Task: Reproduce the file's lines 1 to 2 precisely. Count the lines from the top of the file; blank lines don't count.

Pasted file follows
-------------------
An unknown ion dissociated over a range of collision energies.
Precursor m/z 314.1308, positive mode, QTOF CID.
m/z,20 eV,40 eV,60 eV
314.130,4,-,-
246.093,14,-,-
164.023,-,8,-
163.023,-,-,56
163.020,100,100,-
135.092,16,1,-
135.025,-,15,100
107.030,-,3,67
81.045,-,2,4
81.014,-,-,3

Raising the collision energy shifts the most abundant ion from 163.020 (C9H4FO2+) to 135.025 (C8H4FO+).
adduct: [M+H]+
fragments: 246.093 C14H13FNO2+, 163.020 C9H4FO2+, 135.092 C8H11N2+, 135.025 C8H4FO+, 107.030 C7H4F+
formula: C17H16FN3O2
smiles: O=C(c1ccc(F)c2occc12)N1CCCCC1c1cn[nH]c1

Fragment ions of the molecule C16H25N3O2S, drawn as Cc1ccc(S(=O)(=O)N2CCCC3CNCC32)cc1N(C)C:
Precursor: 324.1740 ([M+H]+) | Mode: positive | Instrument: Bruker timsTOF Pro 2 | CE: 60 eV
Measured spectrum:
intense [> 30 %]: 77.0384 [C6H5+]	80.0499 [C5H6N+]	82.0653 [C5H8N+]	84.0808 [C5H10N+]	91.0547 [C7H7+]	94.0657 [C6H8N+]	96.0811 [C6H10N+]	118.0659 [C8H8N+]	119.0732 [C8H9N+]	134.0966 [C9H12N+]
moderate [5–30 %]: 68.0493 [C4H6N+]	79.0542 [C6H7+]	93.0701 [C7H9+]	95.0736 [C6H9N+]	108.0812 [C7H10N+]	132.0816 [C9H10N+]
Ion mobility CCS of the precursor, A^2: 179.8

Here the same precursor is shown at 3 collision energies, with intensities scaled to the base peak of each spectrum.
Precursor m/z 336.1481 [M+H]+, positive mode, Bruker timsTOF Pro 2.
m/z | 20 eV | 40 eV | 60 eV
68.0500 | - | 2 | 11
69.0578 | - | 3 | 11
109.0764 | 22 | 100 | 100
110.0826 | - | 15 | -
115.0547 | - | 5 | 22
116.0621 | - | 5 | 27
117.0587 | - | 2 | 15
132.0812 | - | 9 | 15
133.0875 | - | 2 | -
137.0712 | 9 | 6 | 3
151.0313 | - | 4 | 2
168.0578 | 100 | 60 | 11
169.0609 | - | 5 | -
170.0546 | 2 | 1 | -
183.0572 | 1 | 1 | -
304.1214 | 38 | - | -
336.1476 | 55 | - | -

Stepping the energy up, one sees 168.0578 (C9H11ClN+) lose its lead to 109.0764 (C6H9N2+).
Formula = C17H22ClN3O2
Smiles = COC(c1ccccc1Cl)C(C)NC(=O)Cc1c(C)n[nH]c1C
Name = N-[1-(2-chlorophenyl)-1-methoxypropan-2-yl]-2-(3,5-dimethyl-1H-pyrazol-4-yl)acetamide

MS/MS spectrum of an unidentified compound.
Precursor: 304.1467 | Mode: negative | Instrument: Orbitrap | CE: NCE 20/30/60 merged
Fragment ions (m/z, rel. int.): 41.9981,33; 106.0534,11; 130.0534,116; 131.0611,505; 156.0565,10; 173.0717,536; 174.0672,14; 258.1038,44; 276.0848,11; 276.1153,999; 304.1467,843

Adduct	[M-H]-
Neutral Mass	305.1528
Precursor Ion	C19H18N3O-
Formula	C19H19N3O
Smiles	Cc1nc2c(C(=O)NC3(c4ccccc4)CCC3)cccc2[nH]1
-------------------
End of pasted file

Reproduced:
An unknown ion dissociated over a range of collision energies.
Precursor m/z 314.1308, positive mode, QTOF CID.